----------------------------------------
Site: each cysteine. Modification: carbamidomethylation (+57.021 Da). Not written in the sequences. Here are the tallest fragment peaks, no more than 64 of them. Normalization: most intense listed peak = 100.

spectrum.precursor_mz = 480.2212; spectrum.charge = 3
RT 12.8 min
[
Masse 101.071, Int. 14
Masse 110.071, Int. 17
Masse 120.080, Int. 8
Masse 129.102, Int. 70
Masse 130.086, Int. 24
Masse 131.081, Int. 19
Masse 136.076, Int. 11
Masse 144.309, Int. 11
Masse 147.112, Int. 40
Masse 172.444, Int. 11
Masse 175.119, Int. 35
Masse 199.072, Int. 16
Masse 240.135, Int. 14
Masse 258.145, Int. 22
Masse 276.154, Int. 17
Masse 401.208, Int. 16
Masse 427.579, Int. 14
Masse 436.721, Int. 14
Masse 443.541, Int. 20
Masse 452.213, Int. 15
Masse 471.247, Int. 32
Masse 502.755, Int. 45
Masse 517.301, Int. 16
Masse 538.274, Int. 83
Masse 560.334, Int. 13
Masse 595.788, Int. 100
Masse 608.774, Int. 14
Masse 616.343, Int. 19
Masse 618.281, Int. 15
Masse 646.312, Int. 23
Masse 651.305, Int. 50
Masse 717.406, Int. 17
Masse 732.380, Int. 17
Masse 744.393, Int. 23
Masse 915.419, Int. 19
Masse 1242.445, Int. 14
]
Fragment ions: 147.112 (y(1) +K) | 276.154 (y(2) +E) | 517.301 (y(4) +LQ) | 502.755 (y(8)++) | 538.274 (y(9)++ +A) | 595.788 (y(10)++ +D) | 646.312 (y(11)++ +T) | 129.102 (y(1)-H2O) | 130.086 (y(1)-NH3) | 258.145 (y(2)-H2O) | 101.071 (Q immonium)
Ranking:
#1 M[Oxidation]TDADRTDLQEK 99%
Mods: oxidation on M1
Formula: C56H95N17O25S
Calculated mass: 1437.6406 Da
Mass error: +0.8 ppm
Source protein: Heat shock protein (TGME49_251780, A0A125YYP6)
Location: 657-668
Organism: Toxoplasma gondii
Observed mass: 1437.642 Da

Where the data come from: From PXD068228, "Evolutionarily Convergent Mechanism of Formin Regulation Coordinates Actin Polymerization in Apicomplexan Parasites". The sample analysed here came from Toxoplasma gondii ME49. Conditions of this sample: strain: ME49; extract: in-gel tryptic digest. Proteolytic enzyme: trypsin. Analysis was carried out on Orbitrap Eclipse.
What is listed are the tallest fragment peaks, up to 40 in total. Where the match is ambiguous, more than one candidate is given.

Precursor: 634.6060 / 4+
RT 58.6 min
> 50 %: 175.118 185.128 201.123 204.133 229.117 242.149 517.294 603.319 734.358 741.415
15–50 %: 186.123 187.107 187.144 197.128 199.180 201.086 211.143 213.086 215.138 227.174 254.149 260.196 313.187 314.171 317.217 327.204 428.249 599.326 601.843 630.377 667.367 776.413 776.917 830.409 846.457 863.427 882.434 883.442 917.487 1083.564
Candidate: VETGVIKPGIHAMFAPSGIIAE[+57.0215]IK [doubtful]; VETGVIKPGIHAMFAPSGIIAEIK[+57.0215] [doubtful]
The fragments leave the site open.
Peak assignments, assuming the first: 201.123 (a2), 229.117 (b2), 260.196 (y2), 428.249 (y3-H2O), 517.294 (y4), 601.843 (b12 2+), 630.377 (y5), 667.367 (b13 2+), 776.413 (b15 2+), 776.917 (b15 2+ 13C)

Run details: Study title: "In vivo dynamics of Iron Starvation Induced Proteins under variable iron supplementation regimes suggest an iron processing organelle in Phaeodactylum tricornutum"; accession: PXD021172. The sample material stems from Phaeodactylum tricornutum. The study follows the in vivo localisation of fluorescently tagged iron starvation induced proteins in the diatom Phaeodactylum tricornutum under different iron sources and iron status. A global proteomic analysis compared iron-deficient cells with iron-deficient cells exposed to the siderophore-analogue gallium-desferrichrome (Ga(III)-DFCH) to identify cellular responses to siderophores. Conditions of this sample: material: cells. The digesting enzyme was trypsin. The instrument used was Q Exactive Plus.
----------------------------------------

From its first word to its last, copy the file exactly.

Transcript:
Site: each cysteine. Modification: carbamidomethylation (+57.021 Da). Not written in the sequences. Here are the tallest fragment peaks, no more than 64 of them. Normalization: most intense listed peak = 100.

spectrum.precursor_mz = 480.2212; spectrum.charge = 3
RT 12.8 min
[
Masse 101.071, Int. 14
Masse 110.071, Int. 17
Masse 120.080, Int. 8
Masse 129.102, Int. 70
Masse 130.086, Int. 24
Masse 131.081, Int. 19
Masse 136.076, Int. 11
Masse 144.309, Int. 11
Masse 147.112, Int. 40
Masse 172.444, Int. 11
Masse 175.119, Int. 35
Masse 199.072, Int. 16
Masse 240.135, Int. 14
Masse 258.145, Int. 22
Masse 276.154, Int. 17
Masse 401.208, Int. 16
Masse 427.579, Int. 14
Masse 436.721, Int. 14
Masse 443.541, Int. 20
Masse 452.213, Int. 15
Masse 471.247, Int. 32
Masse 502.755, Int. 45
Masse 517.301, Int. 16
Masse 538.274, Int. 83
Masse 560.334, Int. 13
Masse 595.788, Int. 100
Masse 608.774, Int. 14
Masse 616.343, Int. 19
Masse 618.281, Int. 15
Masse 646.312, Int. 23
Masse 651.305, Int. 50
Masse 717.406, Int. 17
Masse 732.380, Int. 17
Masse 744.393, Int. 23
Masse 915.419, Int. 19
Masse 1242.445, Int. 14
]
Fragment ions: 147.112 (y(1) +K) | 276.154 (y(2) +E) | 517.301 (y(4) +LQ) | 502.755 (y(8)++) | 538.274 (y(9)++ +A) | 595.788 (y(10)++ +D) | 646.312 (y(11)++ +T) | 129.102 (y(1)-H2O) | 130.086 (y(1)-NH3) | 258.145 (y(2)-H2O) | 101.071 (Q immonium)
Ranking:
#1 M[Oxidation]TDADRTDLQEK 99%
Mods: oxidation on M1
Formula: C56H95N17O25S
Calculated mass: 1437.6406 Da
Mass error: +0.8 ppm
Source protein: Heat shock protein (TGME49_251780, A0A125YYP6)
Location: 657-668
Organism: Toxoplasma gondii
Observed mass: 1437.642 Da

Where the data come from: From PXD068228, "Evolutionarily Convergent Mechanism of Formin Regulation Coordinates Actin Polymerization in Apicomplexan Parasites". The sample analysed here came from Toxoplasma gondii ME49. Conditions of this sample: strain: ME49; extract: in-gel tryptic digest. Proteolytic enzyme: trypsin. Analysis was carried out on Orbitrap Eclipse.
What is listed are the tallest fragment peaks, up to 40 in total. Where the match is ambiguous, more than one candidate is given.

Precursor: 634.6060 / 4+
RT 58.6 min
> 50 %: 175.118 185.128 201.123 204.133 229.117 242.149 517.294 603.319 734.358 741.415
15–50 %: 186.123 187.107 187.144 197.128 199.180 201.086 211.143 213.086 215.138 227.174 254.149 260.196 313.187 314.171 317.217 327.204 428.249 599.326 601.843 630.377 667.367 776.413 776.917 830.409 846.457 863.427 882.434 883.442 917.487 1083.564
Candidate: VETGVIKPGIHAMFAPSGIIAE[+57.0215]IK [doubtful]; VETGVIKPGIHAMFAPSGIIAEIK[+57.0215] [doubtful]
The fragments leave the site open.
Peak assignments, assuming the first: 201.123 (a2), 229.117 (b2), 260.196 (y2), 428.249 (y3-H2O), 517.294 (y4), 601.843 (b12 2+), 630.377 (y5), 667.367 (b13 2+), 776.413 (b15 2+), 776.917 (b15 2+ 13C)

Run details: Study title: "In vivo dynamics of Iron Starvation Induced Proteins under variable iron supplementation regimes suggest an iron processing organelle in Phaeodactylum tricornutum"; accession: PXD021172. The sample material stems from Phaeodactylum tricornutum. The study follows the in vivo localisation of fluorescently tagged iron starvation induced proteins in the diatom Phaeodactylum tricornutum under different iron sources and iron status. A global proteomic analysis compared iron-deficient cells with iron-deficient cells exposed to the siderophore-analogue gallium-desferrichrome (Ga(III)-DFCH) to identify cellular responses to siderophores. Conditions of this sample: material: cells. The digesting enzyme was trypsin. The instrument used was Q Exactive Plus.